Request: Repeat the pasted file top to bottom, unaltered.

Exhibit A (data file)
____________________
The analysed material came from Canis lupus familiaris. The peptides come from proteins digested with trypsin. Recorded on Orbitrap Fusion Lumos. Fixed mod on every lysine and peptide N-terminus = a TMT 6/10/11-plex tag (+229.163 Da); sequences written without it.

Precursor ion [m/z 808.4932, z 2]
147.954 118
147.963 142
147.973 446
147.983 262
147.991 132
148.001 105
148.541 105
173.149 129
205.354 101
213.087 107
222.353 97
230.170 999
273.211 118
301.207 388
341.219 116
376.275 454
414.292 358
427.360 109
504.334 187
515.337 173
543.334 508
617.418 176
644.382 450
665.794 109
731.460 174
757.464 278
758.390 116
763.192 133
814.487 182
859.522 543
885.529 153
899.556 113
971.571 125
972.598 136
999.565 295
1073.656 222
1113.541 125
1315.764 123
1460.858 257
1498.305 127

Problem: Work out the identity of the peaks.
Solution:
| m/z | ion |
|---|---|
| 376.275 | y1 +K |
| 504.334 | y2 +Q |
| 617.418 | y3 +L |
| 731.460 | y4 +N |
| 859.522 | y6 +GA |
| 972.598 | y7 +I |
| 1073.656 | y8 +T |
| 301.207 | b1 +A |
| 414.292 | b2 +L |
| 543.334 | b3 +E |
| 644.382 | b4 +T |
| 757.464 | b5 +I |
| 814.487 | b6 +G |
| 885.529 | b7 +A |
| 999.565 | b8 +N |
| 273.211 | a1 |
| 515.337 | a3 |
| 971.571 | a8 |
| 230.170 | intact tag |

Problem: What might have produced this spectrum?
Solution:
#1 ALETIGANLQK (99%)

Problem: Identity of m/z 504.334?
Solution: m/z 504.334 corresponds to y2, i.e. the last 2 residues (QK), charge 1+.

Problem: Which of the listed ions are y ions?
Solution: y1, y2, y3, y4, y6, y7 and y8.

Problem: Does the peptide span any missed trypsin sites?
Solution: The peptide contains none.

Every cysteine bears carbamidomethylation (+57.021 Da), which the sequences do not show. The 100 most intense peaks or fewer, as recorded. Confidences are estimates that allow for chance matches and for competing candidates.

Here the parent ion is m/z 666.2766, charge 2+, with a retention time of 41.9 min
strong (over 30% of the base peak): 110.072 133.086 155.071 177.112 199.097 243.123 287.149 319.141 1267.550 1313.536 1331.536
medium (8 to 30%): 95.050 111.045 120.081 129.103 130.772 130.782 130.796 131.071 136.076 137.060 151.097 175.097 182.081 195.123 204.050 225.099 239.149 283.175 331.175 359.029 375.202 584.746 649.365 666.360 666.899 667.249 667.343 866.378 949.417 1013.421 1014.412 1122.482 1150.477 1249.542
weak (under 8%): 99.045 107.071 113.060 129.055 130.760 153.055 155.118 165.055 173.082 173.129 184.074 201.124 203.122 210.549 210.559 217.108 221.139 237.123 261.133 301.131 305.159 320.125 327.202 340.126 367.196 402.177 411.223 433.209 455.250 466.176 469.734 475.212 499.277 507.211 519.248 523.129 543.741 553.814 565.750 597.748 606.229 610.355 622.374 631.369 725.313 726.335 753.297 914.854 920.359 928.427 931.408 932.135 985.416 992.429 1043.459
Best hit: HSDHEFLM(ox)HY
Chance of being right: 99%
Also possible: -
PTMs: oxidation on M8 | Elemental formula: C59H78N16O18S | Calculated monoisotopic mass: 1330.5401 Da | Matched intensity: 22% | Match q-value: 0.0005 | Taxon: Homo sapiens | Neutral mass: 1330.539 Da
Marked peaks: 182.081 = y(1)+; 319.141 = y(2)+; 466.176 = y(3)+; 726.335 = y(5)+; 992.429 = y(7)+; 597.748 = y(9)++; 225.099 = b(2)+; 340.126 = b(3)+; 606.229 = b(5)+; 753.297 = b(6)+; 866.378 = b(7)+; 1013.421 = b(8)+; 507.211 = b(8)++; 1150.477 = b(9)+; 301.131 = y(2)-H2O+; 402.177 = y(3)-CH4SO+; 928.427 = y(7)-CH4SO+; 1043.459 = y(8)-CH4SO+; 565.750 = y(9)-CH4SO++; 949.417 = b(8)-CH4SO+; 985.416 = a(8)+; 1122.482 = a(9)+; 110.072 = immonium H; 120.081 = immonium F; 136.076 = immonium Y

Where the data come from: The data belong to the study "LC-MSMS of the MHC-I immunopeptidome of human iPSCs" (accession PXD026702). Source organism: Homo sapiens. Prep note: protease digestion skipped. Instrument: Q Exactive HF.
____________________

The analysed material came from Canis lupus familiaris. The peptides come from proteins digested with trypsin. Recorded on Orbitrap Fusion Lumos. Fixed mod on every lysine and peptide N-terminus = a TMT 6/10/11-plex tag (+229.163 Da); sequences written without it.

Precursor ion [m/z 808.4932, z 2]
147.954 118
147.963 142
147.973 446
147.983 262
147.991 132
148.001 105
148.541 105
173.149 129
205.354 101
213.087 107
222.353 97
230.170 999
273.211 118
301.207 388
341.219 116
376.275 454
414.292 358
427.360 109
504.334 187
515.337 173
543.334 508
617.418 176
644.382 450
665.794 109
731.460 174
757.464 278
758.390 116
763.192 133
814.487 182
859.522 543
885.529 153
899.556 113
971.571 125
972.598 136
999.565 295
1073.656 222
1113.541 125
1315.764 123
1460.858 257
1498.305 127

Problem: Work out the identity of the peaks.
Solution:
| m/z | ion |
|---|---|
| 376.275 | y1 +K |
| 504.334 | y2 +Q |
| 617.418 | y3 +L |
| 731.460 | y4 +N |
| 859.522 | y6 +GA |
| 972.598 | y7 +I |
| 1073.656 | y8 +T |
| 301.207 | b1 +A |
| 414.292 | b2 +L |
| 543.334 | b3 +E |
| 644.382 | b4 +T |
| 757.464 | b5 +I |
| 814.487 | b6 +G |
| 885.529 | b7 +A |
| 999.565 | b8 +N |
| 273.211 | a1 |
| 515.337 | a3 |
| 971.571 | a8 |
| 230.170 | intact tag |

Problem: What might have produced this spectrum?
Solution:
#1 ALETIGANLQK (99%)

Problem: Identity of m/z 504.334?
Solution: m/z 504.334 corresponds to y2, i.e. the last 2 residues (QK), charge 1+.

Problem: Which of the listed ions are y ions?
Solution: y1, y2, y3, y4, y6, y7 and y8.

Problem: Does the peptide span any missed trypsin sites?
Solution: The peptide contains none.

Every cysteine bears carbamidomethylation (+57.021 Da), which the sequences do not show. The 100 most intense peaks or fewer, as recorded. Confidences are estimates that allow for chance matches and for competing candidates.

Here the parent ion is m/z 666.2766, charge 2+, with a retention time of 41.9 min
strong (over 30% of the base peak): 110.072 133.086 155.071 177.112 199.097 243.123 287.149 319.141 1267.550 1313.536 1331.536
medium (8 to 30%): 95.050 111.045 120.081 129.103 130.772 130.782 130.796 131.071 136.076 137.060 151.097 175.097 182.081 195.123 204.050 225.099 239.149 283.175 331.175 359.029 375.202 584.746 649.365 666.360 666.899 667.249 667.343 866.378 949.417 1013.421 1014.412 1122.482 1150.477 1249.542
weak (under 8%): 99.045 107.071 113.060 129.055 130.760 153.055 155.118 165.055 173.082 173.129 184.074 201.124 203.122 210.549 210.559 217.108 221.139 237.123 261.133 301.131 305.159 320.125 327.202 340.126 367.196 402.177 411.223 433.209 455.250 466.176 469.734 475.212 499.277 507.211 519.248 523.129 543.741 553.814 565.750 597.748 606.229 610.355 622.374 631.369 725.313 726.335 753.297 914.854 920.359 928.427 931.408 932.135 985.416 992.429 1043.459
Best hit: HSDHEFLM(ox)HY
Chance of being right: 99%
Also possible: -
PTMs: oxidation on M8 | Elemental formula: C59H78N16O18S | Calculated monoisotopic mass: 1330.5401 Da | Matched intensity: 22% | Match q-value: 0.0005 | Taxon: Homo sapiens | Neutral mass: 1330.539 Da
Marked peaks: 182.081 = y(1)+; 319.141 = y(2)+; 466.176 = y(3)+; 726.335 = y(5)+; 992.429 = y(7)+; 597.748 = y(9)++; 225.099 = b(2)+; 340.126 = b(3)+; 606.229 = b(5)+; 753.297 = b(6)+; 866.378 = b(7)+; 1013.421 = b(8)+; 507.211 = b(8)++; 1150.477 = b(9)+; 301.131 = y(2)-H2O+; 402.177 = y(3)-CH4SO+; 928.427 = y(7)-CH4SO+; 1043.459 = y(8)-CH4SO+; 565.750 = y(9)-CH4SO++; 949.417 = b(8)-CH4SO+; 985.416 = a(8)+; 1122.482 = a(9)+; 110.072 = immonium H; 120.081 = immonium F; 136.076 = immonium Y

Where the data come from: The data belong to the study "LC-MSMS of the MHC-I immunopeptidome of human iPSCs" (accession PXD026702). Source organism: Homo sapiens. Prep note: protease digestion skipped. Instrument: Q Exactive HF.